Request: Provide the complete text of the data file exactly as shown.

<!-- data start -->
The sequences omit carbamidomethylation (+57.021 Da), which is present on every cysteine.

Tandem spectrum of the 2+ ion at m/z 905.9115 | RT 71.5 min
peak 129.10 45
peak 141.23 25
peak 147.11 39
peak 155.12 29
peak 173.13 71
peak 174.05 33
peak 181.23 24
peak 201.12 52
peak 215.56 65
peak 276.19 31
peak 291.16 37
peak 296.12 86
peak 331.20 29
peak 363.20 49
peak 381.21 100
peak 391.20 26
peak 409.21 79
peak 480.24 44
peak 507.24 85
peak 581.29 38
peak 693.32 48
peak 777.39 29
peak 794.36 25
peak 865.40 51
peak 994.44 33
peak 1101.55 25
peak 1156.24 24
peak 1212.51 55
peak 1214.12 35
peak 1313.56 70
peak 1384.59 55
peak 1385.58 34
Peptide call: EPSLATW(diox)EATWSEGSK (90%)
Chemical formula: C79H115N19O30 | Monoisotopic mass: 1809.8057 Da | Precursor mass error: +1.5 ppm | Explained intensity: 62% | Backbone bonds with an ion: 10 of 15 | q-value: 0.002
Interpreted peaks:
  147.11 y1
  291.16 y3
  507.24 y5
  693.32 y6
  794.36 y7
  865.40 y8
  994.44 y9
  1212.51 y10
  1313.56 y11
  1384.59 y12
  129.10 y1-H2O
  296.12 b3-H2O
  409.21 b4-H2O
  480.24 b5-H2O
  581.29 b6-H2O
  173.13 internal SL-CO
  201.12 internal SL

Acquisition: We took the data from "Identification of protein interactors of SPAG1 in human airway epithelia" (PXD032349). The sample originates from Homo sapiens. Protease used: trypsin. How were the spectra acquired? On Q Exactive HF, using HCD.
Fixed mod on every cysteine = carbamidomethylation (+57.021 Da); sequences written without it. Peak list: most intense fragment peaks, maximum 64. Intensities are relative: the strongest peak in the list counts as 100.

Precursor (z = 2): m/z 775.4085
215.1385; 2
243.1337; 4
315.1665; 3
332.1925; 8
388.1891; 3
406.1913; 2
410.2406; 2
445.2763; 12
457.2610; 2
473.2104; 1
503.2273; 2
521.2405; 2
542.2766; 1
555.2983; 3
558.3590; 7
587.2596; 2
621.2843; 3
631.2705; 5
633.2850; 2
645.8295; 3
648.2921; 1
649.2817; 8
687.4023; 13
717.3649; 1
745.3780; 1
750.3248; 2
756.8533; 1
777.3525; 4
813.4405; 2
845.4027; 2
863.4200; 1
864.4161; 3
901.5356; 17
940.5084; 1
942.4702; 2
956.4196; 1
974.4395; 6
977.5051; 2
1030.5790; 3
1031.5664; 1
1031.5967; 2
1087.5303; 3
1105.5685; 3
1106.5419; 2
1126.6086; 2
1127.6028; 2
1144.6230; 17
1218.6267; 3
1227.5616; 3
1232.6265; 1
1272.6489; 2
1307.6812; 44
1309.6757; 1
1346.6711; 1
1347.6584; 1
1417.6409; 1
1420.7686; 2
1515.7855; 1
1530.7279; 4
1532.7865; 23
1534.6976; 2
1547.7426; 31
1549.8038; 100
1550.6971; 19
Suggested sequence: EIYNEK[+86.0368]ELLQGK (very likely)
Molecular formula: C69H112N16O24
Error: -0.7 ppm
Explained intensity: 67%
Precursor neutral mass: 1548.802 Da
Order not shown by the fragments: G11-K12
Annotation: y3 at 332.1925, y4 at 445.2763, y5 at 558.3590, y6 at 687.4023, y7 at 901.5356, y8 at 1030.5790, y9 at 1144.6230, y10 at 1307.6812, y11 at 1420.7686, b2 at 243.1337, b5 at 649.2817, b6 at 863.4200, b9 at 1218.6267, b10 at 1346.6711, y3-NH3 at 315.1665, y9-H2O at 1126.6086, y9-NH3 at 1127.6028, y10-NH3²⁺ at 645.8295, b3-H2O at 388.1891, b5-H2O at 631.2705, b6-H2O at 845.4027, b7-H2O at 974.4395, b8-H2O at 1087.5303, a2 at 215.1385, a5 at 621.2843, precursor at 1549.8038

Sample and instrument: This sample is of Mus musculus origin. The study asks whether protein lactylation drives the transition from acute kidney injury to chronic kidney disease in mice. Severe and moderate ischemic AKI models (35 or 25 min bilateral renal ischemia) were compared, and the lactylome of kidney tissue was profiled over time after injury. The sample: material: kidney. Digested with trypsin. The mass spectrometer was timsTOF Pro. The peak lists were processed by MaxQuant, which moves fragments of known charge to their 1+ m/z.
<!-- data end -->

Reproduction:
The sequences omit carbamidomethylation (+57.021 Da), which is present on every cysteine.

Tandem spectrum of the 2+ ion at m/z 905.9115 | RT 71.5 min
peak 129.10 45
peak 141.23 25
peak 147.11 39
peak 155.12 29
peak 173.13 71
peak 174.05 33
peak 181.23 24
peak 201.12 52
peak 215.56 65
peak 276.19 31
peak 291.16 37
peak 296.12 86
peak 331.20 29
peak 363.20 49
peak 381.21 100
peak 391.20 26
peak 409.21 79
peak 480.24 44
peak 507.24 85
peak 581.29 38
peak 693.32 48
peak 777.39 29
peak 794.36 25
peak 865.40 51
peak 994.44 33
peak 1101.55 25
peak 1156.24 24
peak 1212.51 55
peak 1214.12 35
peak 1313.56 70
peak 1384.59 55
peak 1385.58 34
Peptide call: EPSLATW(diox)EATWSEGSK (90%)
Chemical formula: C79H115N19O30 | Monoisotopic mass: 1809.8057 Da | Precursor mass error: +1.5 ppm | Explained intensity: 62% | Backbone bonds with an ion: 10 of 15 | q-value: 0.002
Interpreted peaks:
  147.11 y1
  291.16 y3
  507.24 y5
  693.32 y6
  794.36 y7
  865.40 y8
  994.44 y9
  1212.51 y10
  1313.56 y11
  1384.59 y12
  129.10 y1-H2O
  296.12 b3-H2O
  409.21 b4-H2O
  480.24 b5-H2O
  581.29 b6-H2O
  173.13 internal SL-CO
  201.12 internal SL

Acquisition: We took the data from "Identification of protein interactors of SPAG1 in human airway epithelia" (PXD032349). The sample originates from Homo sapiens. Protease used: trypsin. How were the spectra acquired? On Q Exactive HF, using HCD.
Fixed mod on every cysteine = carbamidomethylation (+57.021 Da); sequences written without it. Peak list: most intense fragment peaks, maximum 64. Intensities are relative: the strongest peak in the list counts as 100.

Precursor (z = 2): m/z 775.4085
215.1385; 2
243.1337; 4
315.1665; 3
332.1925; 8
388.1891; 3
406.1913; 2
410.2406; 2
445.2763; 12
457.2610; 2
473.2104; 1
503.2273; 2
521.2405; 2
542.2766; 1
555.2983; 3
558.3590; 7
587.2596; 2
621.2843; 3
631.2705; 5
633.2850; 2
645.8295; 3
648.2921; 1
649.2817; 8
687.4023; 13
717.3649; 1
745.3780; 1
750.3248; 2
756.8533; 1
777.3525; 4
813.4405; 2
845.4027; 2
863.4200; 1
864.4161; 3
901.5356; 17
940.5084; 1
942.4702; 2
956.4196; 1
974.4395; 6
977.5051; 2
1030.5790; 3
1031.5664; 1
1031.5967; 2
1087.5303; 3
1105.5685; 3
1106.5419; 2
1126.6086; 2
1127.6028; 2
1144.6230; 17
1218.6267; 3
1227.5616; 3
1232.6265; 1
1272.6489; 2
1307.6812; 44
1309.6757; 1
1346.6711; 1
1347.6584; 1
1417.6409; 1
1420.7686; 2
1515.7855; 1
1530.7279; 4
1532.7865; 23
1534.6976; 2
1547.7426; 31
1549.8038; 100
1550.6971; 19
Suggested sequence: EIYNEK[+86.0368]ELLQGK (very likely)
Molecular formula: C69H112N16O24
Error: -0.7 ppm
Explained intensity: 67%
Precursor neutral mass: 1548.802 Da
Order not shown by the fragments: G11-K12
Annotation: y3 at 332.1925, y4 at 445.2763, y5 at 558.3590, y6 at 687.4023, y7 at 901.5356, y8 at 1030.5790, y9 at 1144.6230, y10 at 1307.6812, y11 at 1420.7686, b2 at 243.1337, b5 at 649.2817, b6 at 863.4200, b9 at 1218.6267, b10 at 1346.6711, y3-NH3 at 315.1665, y9-H2O at 1126.6086, y9-NH3 at 1127.6028, y10-NH3²⁺ at 645.8295, b3-H2O at 388.1891, b5-H2O at 631.2705, b6-H2O at 845.4027, b7-H2O at 974.4395, b8-H2O at 1087.5303, a2 at 215.1385, a5 at 621.2843, precursor at 1549.8038

Sample and instrument: This sample is of Mus musculus origin. The study asks whether protein lactylation drives the transition from acute kidney injury to chronic kidney disease in mice. Severe and moderate ischemic AKI models (35 or 25 min bilateral renal ischemia) were compared, and the lactylome of kidney tissue was profiled over time after injury. The sample: material: kidney. Digested with trypsin. The mass spectrometer was timsTOF Pro. The peak lists were processed by MaxQuant, which moves fragments of known charge to their 1+ m/z.